War photographers have always been the truth sayers of any modern conflict or war zone. Their pictures document what is actually happening and hold people accountable for their actions.

What is War Photography? by Mads Nissen

With this article, we want to celebrate some of the best war photographers of all time.

If you are interested in knowing more, check out our article on the evolution of war photography.

1. Roger Fenton

Roger Fenton was a British war photographer who worked in the 19th century. He is known as one of the first war photographers in history.

He became infatuated with photography after discovering it at the 1851 world's fair in London. By 1854 he was a well-known photographer, sent to Crimea to document the Crimean war.

His photographs were meant to counteract the unhappiness of the war in Britain, but not many ended up seeing them. He did, however, capture the first war photography in history, at the "Valley of The Dead".

2. Margaret Bourke-White

Margaret Bourke-White was an American photographer who worked during the 20th century.

She is known for her photography work during World War II and the Korean war. With the imminent threat of Nazi Germany, Bourke-White travelled to the Soviet Union in 1941.

She became the first female war correspondent and the first female allowed in the World War II combat zones. She later went to North Africa, Italy and Germany covering following the American army.

Later in life, she photographed both the Korean war and the India-Pakistan conflict.

3. Adam Ferguson

Adam Ferguson is an Australian portrait and war photographer. He has mainly worked covering the wars that ensued post-911.

His photo series The War Up Close depicts the war in Afghanistan up close. He followed U.S. troops on their deployment and documented their lives and their interactions with the local people.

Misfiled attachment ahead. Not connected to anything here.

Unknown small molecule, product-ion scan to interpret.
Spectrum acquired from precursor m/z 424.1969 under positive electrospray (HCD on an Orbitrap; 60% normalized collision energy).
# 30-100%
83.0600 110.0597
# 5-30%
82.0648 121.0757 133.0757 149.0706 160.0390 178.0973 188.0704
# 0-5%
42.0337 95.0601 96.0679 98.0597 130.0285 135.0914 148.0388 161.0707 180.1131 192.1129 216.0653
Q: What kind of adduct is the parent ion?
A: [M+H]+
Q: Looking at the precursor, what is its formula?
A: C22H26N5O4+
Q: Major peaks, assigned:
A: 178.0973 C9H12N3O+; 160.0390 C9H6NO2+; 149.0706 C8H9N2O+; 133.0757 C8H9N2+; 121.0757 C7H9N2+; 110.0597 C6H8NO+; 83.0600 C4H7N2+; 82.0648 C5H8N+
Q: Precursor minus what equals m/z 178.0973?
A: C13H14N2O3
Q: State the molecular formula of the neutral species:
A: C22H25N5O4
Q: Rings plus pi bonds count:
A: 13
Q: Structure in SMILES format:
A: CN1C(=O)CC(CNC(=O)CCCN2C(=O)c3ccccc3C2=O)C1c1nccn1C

His photo series The Afghans show a different side of the war. It features portraits of local Afghan people. The people are engulfed with darkness, and you can see the trauma in their eyes.

You can check out his work at his website below.

4. Mads Nissen

Mads Nissen is a Danish documentary and war photographer. Nissen has recently made a masterclass on War Photography in collaboration with Wedio.

He has covered conflict and war zones in countries over the world. In 2018 he released the book, We are Indestructible about his coverage of the conflict in war-torn Columbia. He also covered the Libyan Revolution of 2011. Here his focus was mainly on the people and the consequences of the revolution.

Mads Nissen is a decorated photographer whose work speaks for itself. He has previously won the award of World Press Photo of the Year twice.

What sparked your interest in war photography?

My interest in photography was sparkled, when I one day at the age 19 realised that with the camera as a tool I could combine my three big interests: Creativity, Curiosity and a deep social awareness. I wasn’t allowed to play with guns as a child, and I never had a fascination or romanticised idea of war. I’m a humanistic photographer and I go to conflict zones to document the brutal human consequences of our violent acts. To document – but eventually also to push for more empathy, social justice and peace.

In one sentence, how would you define your photography?

Empathy. That to me is the power of photography and what I’m struggling so hard to pass on in my work.

What social media platforms do you use?

FB and Instagram. But not much, I should do much more, but always find face to face conversations more rewarding.

What does it mean to be a war photographer?